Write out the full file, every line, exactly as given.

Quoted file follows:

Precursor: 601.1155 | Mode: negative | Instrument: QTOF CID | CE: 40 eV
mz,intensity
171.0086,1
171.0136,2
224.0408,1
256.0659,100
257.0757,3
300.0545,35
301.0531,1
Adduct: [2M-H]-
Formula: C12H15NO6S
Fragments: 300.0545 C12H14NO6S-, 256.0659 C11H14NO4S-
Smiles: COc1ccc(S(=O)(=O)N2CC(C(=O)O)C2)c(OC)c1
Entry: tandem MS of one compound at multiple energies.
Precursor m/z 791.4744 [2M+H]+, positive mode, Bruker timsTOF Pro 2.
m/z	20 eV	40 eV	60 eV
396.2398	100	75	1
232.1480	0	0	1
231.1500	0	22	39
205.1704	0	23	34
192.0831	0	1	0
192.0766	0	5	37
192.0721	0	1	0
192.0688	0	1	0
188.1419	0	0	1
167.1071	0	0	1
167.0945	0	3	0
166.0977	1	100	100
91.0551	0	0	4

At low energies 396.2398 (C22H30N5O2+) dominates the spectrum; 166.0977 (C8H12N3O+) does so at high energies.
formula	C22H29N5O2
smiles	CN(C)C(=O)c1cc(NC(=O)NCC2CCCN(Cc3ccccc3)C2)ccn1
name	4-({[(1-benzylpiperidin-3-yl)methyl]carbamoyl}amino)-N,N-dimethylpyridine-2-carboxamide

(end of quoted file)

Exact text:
Precursor: 601.1155 | Mode: negative | Instrument: QTOF CID | CE: 40 eV
mz,intensity
171.0086,1
171.0136,2
224.0408,1
256.0659,100
257.0757,3
300.0545,35
301.0531,1
Adduct: [2M-H]-
Formula: C12H15NO6S
Fragments: 300.0545 C12H14NO6S-, 256.0659 C11H14NO4S-
Smiles: COc1ccc(S(=O)(=O)N2CC(C(=O)O)C2)c(OC)c1
Entry: tandem MS of one compound at multiple energies.
Precursor m/z 791.4744 [2M+H]+, positive mode, Bruker timsTOF Pro 2.
m/z	20 eV	40 eV	60 eV
396.2398	100	75	1
232.1480	0	0	1
231.1500	0	22	39
205.1704	0	23	34
192.0831	0	1	0
192.0766	0	5	37
192.0721	0	1	0
192.0688	0	1	0
188.1419	0	0	1
167.1071	0	0	1
167.0945	0	3	0
166.0977	1	100	100
91.0551	0	0	4

At low energies 396.2398 (C22H30N5O2+) dominates the spectrum; 166.0977 (C8H12N3O+) does so at high energies.
formula	C22H29N5O2
smiles	CN(C)C(=O)c1cc(NC(=O)NCC2CCCN(Cc3ccccc3)C2)ccn1
name	4-({[(1-benzylpiperidin-3-yl)methyl]carbamoyl}amino)-N,N-dimethylpyridine-2-carboxamide